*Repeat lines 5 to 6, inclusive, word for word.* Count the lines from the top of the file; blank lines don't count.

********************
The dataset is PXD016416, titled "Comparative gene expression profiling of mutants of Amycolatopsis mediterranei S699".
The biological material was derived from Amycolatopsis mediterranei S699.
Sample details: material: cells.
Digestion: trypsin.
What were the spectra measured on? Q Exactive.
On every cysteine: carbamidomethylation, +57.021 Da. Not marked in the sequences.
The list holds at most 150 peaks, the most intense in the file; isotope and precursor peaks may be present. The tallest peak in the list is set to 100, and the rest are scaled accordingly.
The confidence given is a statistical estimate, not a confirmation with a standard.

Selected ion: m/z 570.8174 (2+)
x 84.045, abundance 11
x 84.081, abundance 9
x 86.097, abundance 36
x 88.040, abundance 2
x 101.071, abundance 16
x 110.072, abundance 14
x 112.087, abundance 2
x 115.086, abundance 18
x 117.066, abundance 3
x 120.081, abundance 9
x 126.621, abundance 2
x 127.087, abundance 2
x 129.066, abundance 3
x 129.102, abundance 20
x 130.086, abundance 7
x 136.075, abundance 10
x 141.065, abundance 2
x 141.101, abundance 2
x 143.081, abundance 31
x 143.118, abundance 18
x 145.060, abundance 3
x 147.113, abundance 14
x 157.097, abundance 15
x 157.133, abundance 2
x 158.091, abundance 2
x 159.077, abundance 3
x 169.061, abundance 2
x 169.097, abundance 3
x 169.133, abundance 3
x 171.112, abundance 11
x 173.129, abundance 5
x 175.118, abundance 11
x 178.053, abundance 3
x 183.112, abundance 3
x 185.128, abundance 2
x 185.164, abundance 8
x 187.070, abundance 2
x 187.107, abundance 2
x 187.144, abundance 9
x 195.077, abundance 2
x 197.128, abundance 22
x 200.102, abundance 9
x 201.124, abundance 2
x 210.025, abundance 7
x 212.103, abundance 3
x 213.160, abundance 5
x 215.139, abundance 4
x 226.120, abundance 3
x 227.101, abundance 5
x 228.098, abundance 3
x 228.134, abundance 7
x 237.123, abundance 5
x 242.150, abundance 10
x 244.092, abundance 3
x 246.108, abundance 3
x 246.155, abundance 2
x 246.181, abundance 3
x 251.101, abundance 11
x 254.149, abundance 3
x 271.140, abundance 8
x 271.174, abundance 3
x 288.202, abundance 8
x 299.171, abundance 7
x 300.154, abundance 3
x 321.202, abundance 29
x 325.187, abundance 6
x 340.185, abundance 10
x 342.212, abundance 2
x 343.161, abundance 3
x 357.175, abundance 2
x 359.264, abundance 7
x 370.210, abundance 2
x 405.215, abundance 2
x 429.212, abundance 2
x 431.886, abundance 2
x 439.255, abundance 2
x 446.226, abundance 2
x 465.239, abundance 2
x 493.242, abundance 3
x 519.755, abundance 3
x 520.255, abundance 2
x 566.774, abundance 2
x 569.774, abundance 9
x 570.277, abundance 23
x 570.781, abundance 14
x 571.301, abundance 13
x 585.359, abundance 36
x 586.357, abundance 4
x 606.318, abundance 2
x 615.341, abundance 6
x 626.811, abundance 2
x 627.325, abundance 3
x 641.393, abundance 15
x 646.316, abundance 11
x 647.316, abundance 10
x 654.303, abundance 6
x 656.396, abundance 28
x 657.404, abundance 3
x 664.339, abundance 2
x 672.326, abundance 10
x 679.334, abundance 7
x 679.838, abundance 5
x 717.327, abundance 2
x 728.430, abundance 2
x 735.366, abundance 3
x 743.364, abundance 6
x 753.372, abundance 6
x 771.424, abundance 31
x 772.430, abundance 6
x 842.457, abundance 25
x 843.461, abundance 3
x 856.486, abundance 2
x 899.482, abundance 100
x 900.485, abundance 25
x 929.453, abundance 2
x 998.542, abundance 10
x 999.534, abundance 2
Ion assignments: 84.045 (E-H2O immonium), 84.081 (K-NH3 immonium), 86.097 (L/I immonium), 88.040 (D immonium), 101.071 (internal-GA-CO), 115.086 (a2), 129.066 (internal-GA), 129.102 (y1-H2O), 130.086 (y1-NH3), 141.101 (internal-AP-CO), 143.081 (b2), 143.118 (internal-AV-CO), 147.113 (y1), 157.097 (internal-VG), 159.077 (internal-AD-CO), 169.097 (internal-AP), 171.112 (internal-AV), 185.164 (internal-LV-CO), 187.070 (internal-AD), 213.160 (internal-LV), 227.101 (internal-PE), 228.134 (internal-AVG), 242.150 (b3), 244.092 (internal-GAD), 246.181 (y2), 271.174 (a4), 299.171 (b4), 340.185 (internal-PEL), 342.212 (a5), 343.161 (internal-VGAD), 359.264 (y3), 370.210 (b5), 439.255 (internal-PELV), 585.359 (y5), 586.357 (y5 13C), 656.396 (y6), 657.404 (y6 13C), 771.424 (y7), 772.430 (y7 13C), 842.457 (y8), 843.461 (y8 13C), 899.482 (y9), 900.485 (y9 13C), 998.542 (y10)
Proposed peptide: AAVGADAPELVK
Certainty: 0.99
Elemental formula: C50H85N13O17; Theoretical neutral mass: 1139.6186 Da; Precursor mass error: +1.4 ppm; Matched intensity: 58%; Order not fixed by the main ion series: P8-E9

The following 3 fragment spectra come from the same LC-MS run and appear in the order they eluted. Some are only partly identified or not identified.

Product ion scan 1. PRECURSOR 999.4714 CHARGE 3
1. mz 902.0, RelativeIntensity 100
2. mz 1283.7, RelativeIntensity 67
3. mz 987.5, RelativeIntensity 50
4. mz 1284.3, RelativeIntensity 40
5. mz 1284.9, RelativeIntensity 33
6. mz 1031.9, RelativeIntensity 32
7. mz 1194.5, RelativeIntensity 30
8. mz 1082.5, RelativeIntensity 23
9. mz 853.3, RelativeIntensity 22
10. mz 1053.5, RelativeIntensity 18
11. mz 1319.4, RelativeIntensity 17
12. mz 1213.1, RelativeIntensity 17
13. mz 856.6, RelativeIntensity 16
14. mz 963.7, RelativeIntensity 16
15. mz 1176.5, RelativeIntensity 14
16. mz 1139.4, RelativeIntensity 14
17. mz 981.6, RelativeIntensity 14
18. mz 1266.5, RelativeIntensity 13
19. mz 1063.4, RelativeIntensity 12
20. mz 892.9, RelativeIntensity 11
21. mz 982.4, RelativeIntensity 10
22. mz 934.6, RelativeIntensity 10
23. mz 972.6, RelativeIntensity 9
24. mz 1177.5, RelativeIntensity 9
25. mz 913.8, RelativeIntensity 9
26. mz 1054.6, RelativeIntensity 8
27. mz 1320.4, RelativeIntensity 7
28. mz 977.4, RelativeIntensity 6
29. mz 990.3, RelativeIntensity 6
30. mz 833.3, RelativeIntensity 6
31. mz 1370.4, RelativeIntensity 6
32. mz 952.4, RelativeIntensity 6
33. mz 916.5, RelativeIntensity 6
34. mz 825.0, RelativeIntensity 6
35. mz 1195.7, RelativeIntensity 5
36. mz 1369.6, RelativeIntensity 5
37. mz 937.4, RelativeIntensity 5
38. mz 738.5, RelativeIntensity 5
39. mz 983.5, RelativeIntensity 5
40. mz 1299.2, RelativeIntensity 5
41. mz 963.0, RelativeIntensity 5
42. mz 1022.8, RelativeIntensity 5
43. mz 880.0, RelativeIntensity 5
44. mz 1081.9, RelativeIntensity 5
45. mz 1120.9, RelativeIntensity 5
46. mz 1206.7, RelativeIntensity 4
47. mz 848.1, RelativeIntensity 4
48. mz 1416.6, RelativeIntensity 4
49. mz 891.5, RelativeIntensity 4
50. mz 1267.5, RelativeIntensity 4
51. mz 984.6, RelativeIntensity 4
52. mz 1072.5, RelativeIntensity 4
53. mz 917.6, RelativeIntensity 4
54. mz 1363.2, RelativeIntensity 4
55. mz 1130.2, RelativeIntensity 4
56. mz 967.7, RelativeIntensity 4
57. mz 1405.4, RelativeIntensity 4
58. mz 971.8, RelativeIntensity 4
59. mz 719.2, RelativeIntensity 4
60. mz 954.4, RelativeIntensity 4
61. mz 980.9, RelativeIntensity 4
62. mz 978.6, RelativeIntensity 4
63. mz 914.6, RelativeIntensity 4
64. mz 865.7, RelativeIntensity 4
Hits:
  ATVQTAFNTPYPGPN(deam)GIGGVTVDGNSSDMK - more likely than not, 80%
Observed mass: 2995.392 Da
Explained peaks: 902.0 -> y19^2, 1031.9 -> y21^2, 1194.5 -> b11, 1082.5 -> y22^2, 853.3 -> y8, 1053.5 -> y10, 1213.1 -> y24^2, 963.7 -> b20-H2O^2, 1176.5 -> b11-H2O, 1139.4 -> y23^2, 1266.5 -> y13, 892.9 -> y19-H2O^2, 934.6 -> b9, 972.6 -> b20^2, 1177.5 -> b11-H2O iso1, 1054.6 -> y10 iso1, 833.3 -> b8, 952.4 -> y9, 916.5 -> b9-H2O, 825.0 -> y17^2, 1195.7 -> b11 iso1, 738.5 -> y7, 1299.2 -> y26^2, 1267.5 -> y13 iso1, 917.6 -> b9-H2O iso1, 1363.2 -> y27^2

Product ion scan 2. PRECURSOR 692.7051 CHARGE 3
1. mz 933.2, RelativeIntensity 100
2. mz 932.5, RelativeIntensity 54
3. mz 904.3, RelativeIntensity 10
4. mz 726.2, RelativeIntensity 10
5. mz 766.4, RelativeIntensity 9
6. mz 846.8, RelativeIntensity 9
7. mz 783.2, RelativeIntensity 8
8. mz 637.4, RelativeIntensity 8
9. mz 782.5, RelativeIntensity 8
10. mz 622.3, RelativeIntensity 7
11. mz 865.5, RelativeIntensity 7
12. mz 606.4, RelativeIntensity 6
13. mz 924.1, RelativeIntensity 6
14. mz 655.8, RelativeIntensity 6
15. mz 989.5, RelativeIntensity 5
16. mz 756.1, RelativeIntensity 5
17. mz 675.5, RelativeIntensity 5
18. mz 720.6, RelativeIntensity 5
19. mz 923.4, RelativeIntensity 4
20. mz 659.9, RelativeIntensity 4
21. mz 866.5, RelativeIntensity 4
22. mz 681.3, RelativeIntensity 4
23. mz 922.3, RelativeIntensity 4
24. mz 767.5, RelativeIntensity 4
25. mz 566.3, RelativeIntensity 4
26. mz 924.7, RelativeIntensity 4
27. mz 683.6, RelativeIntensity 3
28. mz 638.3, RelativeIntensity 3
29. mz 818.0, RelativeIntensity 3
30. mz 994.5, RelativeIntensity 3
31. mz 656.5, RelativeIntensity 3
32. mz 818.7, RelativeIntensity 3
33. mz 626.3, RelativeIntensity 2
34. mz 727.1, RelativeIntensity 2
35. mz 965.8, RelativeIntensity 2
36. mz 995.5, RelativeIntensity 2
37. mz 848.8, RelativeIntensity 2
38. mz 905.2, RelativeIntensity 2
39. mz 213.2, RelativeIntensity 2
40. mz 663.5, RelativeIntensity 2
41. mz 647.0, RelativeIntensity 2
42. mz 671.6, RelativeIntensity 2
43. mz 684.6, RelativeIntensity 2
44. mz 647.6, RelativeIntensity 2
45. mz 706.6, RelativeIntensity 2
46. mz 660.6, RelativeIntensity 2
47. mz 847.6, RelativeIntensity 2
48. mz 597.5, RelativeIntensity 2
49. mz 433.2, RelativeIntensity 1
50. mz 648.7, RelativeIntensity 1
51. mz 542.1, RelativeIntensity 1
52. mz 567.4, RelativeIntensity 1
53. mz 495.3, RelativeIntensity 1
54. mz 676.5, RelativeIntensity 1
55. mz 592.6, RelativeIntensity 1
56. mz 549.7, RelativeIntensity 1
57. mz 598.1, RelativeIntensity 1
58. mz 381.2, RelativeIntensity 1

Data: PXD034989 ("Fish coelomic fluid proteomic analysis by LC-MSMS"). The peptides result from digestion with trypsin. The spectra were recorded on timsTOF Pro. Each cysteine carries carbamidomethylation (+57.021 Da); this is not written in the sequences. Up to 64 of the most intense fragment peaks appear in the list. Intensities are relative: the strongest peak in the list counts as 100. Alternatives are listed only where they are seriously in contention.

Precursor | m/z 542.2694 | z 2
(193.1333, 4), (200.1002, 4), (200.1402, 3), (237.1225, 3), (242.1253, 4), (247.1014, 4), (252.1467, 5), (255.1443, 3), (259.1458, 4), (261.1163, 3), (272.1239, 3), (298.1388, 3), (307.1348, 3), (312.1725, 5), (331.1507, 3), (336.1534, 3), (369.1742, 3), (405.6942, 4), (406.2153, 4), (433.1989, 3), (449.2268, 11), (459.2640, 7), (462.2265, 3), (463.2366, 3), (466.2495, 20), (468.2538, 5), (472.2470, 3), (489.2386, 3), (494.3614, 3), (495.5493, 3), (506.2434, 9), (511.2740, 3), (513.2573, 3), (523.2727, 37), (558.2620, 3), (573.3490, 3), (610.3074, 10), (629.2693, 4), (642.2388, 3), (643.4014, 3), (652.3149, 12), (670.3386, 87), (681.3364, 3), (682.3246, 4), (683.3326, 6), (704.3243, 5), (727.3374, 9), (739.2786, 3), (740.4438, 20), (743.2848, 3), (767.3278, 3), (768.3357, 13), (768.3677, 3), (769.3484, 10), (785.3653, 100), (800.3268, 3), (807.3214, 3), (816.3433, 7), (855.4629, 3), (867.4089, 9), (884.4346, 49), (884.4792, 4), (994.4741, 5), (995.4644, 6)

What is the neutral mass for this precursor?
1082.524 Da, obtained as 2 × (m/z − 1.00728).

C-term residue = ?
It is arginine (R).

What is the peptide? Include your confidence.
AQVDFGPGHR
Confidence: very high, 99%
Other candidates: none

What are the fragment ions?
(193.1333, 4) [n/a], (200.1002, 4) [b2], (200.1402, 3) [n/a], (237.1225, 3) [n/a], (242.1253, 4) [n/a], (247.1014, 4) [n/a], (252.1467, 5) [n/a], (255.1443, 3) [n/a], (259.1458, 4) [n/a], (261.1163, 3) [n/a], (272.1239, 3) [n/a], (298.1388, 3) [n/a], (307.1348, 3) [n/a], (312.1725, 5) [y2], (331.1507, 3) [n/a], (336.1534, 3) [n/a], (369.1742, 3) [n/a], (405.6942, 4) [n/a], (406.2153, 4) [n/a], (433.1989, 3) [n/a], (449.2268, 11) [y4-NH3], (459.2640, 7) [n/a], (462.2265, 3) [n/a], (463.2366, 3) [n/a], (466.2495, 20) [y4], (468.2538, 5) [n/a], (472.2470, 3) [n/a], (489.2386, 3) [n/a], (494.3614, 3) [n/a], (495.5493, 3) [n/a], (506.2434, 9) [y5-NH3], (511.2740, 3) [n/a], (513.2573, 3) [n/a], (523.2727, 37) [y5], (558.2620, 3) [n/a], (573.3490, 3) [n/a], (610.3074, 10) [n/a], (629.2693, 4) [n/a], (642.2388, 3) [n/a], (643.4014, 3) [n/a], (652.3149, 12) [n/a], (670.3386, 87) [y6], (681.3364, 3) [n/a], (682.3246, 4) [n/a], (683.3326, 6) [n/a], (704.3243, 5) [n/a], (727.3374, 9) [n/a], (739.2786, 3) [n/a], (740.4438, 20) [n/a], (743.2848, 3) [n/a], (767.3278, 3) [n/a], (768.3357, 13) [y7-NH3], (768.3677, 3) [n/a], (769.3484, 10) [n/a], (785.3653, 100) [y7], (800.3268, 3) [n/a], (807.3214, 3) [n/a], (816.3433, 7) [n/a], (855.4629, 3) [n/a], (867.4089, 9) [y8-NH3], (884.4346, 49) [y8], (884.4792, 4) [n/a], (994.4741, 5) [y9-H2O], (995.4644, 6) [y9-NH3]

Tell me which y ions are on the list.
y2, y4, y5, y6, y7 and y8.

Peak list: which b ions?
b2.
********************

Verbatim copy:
What were the spectra measured on? Q Exactive.
On every cysteine: carbamidomethylation, +57.021 Da. Not marked in the sequences.